The legal requirement is clear. However, it is silent on the size and type of vehicle that would need access to maintain or infill the entire tunnel. UK DVLC clearly defines the current types of trucks and trailers allowed on UK roads that have 2,4 or 6 axles. This should be the benchmark as to what the legal obligation implies. At the very least there would need to be:
- sufficient width and height for vehicles and trailers to proceed through the covered carpark to the tunnel entrance. In the UK, the standard minimum height over every part of the carriageway of a public road is 5.03 metres. The current scheme falls well short of this;
- the rail cutting access road width needs to be 5.5 metres wide to accommodate vehicles and pedestrians;
- an adequate area for vehicles and trailers to be offloaded by crane or forklifts at the tunnel entrance;
- an adequate turning area for vehicles and trailers at the tunnel entrance.
With the current uncovered cutting these conditions may be met. They will definitely not be met with the proposed covered car park. The landowners give their legal obligation as a reason for the continued use of the ground-level as a car park, but it is a legal obligation they cannot honour under the proposed development. We wonder whether the view of Network Rail has been sought. And we wonder how this legal obligation will affect the marketability of the flats above.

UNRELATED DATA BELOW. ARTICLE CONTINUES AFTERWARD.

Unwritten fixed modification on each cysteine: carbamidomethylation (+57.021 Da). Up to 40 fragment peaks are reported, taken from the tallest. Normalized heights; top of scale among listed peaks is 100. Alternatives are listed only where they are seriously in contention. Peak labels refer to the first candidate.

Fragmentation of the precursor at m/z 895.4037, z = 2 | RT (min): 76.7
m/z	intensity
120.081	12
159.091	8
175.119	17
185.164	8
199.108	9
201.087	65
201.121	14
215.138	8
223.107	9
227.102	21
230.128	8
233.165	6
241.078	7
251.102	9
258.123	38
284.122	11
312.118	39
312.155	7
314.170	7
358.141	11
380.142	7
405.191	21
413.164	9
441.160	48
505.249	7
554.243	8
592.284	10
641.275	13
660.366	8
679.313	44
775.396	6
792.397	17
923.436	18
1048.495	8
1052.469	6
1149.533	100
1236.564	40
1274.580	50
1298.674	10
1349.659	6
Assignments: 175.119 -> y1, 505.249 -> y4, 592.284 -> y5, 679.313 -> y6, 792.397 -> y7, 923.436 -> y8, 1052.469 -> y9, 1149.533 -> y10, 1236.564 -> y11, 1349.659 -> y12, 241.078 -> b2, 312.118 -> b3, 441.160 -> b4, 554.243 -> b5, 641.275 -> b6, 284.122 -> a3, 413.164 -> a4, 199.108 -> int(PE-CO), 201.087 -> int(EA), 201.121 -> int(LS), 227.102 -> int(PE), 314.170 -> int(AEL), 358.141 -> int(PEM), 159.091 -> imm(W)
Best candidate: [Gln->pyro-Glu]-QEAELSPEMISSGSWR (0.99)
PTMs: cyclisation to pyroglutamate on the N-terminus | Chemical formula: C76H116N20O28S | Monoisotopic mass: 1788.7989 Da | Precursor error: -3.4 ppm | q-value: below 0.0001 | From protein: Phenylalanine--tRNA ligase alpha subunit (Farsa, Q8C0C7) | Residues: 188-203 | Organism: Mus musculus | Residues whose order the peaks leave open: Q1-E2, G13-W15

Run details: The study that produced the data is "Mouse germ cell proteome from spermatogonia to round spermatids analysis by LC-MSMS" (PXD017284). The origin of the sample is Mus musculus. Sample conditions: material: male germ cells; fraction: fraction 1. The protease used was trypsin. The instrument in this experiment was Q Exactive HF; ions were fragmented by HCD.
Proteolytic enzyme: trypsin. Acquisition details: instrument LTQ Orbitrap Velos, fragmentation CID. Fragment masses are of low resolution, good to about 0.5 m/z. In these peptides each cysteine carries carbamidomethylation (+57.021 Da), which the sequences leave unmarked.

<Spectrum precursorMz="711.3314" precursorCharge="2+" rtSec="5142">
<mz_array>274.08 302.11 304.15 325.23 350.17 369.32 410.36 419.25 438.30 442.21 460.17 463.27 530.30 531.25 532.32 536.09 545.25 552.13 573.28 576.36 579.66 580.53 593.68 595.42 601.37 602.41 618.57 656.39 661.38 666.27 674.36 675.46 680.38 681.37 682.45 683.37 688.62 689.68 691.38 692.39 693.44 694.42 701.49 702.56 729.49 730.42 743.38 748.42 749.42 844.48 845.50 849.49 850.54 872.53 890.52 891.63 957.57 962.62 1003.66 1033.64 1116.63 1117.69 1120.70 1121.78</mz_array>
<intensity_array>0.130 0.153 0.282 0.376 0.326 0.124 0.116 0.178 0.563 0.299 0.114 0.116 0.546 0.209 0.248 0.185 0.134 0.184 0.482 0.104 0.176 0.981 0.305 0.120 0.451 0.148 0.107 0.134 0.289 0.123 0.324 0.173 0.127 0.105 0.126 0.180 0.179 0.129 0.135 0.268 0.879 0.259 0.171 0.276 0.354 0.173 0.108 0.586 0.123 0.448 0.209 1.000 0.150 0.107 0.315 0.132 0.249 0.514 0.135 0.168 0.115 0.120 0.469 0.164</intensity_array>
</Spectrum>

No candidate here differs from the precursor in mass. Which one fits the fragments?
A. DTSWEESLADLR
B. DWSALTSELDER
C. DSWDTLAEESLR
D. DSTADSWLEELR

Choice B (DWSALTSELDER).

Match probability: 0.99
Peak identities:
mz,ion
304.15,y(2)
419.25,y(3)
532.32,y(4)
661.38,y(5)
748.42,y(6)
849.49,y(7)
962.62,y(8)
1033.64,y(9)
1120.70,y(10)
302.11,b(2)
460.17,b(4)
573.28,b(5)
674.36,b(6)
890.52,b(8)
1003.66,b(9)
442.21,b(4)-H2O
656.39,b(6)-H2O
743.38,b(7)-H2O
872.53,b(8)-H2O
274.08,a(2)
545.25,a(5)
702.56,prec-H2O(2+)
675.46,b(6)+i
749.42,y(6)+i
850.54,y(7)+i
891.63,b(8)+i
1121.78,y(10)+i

Alec French listened to the Council’s reactions to the first scheme by lowering the development by one floor – removing a first-floor car park. Even with this change, the proposed block of flats will be higher than the neighbouring Barossa Place terrace which is built on higher land. And the proposed development would also be taller than the Grade II listed General, whose setting it would harm. The proposed development, even in its revised form, would impact on residences in Barossa Place and the General, and would unacceptably harm the residential amenity of the houses and their gardens in Alfred Place. The height and mass of the proposed block would compete with, and draw attention from, the neighbouring Grade II listed General. It would do nothing to enhance the Redcliffe Conservation Area; it would substantially damage it.